People LOVE caffeine, and strength athletes are no exception. Caffeine is the most widely used psychoactive substance in the world, hands-down. And for years people have believed that caffeine is a diuretic. In other words, you cannot hydrate with a substance that contains caffeine.
Where'd that theory come from?
According to Lawrence Armstrong, a professor in the Department of Kinesiology at the University of Connecticut, there was a study performed in 1928 that noted an increase in urination in people who consumed caffeinated beverages. The conclusion? Caffeine is a diuretic. And it’s withstood the test of time.
But it’s not that simple.
Armstrong goes on to say, “The truth of the matter is, a small increase in urine output has little to do with dehydrating the body.” He clarified by saying that any increase in fluid input will lead to an increase in urine output. "If you drink a liter of water, [urination] will increase. That doesn’t mean you shouldn't drink water.”
In 2005, Armstrong and his team set out to debunk this myth. Here’s what they did: they took 59 healthy males. They controlled their diet and supplemented their daily consumption with body-mass-appropriate doses of caffeine. This was administered twice a day via capsule. FOR 11 DAYS. Additionally, they used 20 different hydration biomarkers, including urine volume and fluid-electrolyte balance, to assess dehydration.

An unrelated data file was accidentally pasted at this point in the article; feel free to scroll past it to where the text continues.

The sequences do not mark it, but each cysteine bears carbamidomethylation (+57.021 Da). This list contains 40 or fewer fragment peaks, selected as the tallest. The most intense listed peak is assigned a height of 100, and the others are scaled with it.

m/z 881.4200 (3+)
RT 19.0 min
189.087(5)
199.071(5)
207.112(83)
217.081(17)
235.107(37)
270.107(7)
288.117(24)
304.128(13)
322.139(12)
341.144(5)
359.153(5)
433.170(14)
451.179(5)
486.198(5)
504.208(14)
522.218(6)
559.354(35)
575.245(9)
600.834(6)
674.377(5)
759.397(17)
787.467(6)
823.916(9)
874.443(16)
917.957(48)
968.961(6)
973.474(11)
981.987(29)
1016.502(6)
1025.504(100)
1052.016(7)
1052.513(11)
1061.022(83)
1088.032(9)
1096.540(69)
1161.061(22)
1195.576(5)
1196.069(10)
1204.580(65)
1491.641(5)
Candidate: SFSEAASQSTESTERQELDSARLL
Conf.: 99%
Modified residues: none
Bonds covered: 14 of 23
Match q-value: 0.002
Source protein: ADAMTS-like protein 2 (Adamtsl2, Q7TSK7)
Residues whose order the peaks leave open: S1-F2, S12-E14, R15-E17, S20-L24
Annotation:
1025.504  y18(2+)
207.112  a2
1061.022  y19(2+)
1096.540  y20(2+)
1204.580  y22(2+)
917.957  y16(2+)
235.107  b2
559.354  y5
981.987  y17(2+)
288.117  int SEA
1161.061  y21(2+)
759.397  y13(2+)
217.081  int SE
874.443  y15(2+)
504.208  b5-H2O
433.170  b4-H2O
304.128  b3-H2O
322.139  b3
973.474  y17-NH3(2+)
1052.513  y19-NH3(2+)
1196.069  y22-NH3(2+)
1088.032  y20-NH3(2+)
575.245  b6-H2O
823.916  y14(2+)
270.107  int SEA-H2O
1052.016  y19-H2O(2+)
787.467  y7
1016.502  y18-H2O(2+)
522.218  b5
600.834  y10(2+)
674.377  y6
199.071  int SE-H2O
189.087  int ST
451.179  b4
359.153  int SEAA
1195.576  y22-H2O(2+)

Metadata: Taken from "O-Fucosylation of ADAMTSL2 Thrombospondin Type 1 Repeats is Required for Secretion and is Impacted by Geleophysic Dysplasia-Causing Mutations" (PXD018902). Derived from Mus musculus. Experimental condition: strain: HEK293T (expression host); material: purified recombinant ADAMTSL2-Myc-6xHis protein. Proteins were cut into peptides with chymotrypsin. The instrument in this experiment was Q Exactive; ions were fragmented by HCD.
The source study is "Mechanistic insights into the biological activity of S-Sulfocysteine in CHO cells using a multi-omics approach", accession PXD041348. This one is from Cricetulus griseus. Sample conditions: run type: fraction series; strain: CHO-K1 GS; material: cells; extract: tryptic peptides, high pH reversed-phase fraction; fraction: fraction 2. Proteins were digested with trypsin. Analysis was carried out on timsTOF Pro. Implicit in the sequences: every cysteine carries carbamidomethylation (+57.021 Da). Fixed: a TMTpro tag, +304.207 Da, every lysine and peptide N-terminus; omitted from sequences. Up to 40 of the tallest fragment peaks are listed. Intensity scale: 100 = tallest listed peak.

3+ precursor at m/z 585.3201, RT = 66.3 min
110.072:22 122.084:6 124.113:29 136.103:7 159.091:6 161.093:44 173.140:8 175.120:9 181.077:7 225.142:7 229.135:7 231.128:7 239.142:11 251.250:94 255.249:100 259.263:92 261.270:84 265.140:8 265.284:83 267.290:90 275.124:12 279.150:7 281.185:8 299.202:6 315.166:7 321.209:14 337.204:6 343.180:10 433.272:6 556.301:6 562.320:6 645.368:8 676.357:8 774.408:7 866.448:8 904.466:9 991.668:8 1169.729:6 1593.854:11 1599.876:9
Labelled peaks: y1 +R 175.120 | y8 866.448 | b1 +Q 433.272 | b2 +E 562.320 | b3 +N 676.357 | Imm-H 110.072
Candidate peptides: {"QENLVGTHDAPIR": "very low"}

So what's the science say?
- Armstrong and his team found that: caffeine does not have a dehydrating effect when compared to the control group. His team also concluded that the dosage doesn’t matter. In other words, a higher dose of caffeine is no more likely to dehydrate a person than a lower dose.
- Additionally, the results of a separate study of 50 healthy males conducted in 2014 determined that coffee did not result in dehydration when provided in a moderate dose of 4 mg/kg BW caffeine in four cups per day.
So why drink water?
- Water helps dissolve minerals and nutrients, making them more accessible to the body.
- Water helps to remove waste products.
- The kidneys play a key role in balancing fluid levels. These two functions make water vital to the kidneys.
- Cartilage is more than 80% water, so water lubricates joints.
- Blood is 90% water. Blood carries nutrients and oxygen to different parts of the body.